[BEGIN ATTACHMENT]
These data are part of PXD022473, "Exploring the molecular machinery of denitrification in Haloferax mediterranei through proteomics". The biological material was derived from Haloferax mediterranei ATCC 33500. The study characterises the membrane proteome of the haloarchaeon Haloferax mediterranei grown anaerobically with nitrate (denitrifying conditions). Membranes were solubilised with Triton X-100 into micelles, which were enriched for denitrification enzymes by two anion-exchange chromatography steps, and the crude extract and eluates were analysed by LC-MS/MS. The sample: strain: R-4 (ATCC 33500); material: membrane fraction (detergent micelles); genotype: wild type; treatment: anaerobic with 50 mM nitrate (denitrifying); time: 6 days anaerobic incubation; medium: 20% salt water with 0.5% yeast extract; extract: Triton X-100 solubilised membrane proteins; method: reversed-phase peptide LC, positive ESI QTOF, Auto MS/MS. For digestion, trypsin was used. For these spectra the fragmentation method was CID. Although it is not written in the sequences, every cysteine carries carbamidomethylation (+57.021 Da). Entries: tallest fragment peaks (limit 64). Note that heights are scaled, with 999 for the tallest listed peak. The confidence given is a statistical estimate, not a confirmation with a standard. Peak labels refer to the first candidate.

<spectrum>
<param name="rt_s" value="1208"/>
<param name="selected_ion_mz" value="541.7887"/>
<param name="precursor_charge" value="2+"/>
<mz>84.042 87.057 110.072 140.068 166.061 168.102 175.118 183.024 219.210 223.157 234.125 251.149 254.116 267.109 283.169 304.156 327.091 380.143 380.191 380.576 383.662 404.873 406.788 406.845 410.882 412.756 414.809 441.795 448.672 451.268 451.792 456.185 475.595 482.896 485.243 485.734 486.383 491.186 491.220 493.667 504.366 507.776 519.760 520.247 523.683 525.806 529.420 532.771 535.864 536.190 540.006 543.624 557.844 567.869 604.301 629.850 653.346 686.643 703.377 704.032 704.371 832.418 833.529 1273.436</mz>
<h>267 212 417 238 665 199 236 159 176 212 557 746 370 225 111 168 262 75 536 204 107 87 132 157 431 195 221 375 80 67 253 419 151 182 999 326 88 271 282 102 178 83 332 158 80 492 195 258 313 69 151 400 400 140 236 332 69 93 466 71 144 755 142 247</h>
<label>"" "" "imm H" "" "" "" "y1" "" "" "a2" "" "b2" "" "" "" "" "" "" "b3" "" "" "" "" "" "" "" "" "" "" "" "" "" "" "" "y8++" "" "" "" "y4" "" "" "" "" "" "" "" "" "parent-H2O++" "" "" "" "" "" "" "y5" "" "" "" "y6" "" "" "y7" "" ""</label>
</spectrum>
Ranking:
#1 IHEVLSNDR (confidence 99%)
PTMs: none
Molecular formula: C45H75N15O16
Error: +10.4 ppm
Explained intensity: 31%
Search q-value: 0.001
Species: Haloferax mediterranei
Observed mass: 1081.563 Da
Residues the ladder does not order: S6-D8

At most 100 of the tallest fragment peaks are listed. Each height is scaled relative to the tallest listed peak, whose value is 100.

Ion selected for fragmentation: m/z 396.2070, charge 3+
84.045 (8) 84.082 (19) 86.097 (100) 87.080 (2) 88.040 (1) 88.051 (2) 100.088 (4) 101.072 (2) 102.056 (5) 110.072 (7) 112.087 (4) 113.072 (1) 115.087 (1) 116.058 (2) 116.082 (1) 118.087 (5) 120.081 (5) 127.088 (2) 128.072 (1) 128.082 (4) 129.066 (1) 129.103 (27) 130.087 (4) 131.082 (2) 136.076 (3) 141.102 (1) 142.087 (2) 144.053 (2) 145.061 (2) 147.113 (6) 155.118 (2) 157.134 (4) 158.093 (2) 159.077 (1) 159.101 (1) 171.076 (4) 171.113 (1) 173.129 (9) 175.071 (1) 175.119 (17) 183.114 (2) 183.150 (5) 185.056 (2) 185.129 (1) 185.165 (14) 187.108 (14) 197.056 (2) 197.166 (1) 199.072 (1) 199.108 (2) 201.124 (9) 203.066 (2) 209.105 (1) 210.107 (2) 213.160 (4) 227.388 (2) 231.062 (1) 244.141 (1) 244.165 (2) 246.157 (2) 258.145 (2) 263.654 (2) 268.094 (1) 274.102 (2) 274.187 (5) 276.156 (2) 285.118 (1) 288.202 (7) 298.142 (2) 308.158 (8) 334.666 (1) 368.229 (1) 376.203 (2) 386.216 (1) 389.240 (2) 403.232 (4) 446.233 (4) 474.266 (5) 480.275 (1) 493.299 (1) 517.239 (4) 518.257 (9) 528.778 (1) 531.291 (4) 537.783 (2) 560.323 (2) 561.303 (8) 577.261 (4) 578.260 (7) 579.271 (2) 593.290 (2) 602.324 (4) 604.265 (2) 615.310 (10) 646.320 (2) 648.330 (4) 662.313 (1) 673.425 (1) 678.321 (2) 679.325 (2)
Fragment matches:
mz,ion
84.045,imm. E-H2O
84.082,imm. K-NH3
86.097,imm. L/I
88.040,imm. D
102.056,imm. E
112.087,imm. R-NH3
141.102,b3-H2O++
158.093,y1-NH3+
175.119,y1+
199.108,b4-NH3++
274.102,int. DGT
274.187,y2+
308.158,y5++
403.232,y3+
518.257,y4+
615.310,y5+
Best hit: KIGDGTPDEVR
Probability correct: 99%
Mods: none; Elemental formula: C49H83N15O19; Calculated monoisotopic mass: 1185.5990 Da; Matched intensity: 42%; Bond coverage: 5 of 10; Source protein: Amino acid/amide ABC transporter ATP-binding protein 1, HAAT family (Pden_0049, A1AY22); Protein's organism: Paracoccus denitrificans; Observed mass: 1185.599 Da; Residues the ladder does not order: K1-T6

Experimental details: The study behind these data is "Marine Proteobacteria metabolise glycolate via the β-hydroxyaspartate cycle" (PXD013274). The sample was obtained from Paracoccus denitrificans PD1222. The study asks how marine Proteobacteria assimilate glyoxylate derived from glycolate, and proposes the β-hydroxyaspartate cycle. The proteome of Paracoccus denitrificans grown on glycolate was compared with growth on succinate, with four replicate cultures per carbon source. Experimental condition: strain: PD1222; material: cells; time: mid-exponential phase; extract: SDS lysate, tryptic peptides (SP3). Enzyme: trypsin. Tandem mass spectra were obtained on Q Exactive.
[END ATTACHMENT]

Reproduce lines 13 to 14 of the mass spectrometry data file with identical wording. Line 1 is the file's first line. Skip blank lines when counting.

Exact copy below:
Molecular formula: C45H75N15O16
Error: +10.4 ppm